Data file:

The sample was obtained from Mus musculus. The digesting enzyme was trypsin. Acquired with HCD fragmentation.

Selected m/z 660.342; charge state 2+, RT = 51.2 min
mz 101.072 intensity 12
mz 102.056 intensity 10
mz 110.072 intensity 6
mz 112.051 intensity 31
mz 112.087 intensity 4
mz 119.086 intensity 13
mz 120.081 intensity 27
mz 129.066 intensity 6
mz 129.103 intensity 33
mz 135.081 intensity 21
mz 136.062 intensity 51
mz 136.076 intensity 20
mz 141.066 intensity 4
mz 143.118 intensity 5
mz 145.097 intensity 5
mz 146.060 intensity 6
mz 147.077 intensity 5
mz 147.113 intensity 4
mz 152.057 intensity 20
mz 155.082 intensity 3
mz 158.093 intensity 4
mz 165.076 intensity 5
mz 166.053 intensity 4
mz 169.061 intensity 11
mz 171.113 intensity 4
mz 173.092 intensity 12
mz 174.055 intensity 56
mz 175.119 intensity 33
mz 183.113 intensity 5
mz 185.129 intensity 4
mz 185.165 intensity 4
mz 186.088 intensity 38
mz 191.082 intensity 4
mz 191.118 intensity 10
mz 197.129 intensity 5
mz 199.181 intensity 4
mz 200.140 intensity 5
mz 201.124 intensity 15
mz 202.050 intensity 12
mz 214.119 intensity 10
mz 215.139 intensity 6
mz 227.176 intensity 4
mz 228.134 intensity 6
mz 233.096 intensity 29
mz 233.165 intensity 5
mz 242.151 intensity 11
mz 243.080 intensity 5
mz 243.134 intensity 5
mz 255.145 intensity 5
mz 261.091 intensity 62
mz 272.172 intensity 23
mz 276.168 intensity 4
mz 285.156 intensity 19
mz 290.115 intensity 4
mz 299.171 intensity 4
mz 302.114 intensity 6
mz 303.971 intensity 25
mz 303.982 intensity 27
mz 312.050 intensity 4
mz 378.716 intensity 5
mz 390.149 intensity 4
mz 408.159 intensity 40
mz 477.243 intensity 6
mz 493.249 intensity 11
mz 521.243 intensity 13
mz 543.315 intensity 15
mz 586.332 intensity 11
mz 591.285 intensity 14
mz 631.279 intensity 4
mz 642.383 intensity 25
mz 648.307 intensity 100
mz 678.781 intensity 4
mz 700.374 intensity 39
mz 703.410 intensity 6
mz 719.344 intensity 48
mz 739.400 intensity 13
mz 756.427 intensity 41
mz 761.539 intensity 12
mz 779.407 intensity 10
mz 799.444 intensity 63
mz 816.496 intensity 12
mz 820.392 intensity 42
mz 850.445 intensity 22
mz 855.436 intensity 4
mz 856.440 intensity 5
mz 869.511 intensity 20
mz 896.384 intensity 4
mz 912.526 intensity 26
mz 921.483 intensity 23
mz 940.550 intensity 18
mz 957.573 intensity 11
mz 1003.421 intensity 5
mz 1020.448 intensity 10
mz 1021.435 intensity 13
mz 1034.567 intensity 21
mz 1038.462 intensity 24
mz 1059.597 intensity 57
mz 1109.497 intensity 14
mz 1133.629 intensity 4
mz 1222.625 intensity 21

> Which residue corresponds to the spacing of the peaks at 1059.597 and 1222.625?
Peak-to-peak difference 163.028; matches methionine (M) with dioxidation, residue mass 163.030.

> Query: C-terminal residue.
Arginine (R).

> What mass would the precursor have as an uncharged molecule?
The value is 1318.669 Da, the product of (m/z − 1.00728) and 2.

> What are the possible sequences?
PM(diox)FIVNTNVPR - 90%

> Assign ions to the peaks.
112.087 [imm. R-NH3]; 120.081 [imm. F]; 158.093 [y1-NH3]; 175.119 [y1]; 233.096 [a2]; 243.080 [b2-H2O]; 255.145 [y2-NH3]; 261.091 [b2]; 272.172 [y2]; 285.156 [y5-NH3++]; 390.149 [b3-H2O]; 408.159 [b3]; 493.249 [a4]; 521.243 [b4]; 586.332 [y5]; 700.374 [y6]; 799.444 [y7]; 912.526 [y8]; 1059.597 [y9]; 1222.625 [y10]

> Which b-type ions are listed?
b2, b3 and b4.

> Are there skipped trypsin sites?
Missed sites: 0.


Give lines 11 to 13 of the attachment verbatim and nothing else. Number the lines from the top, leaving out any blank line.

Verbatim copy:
mz 129.103 intensity 33
mz 135.081 intensity 21
mz 136.062 intensity 51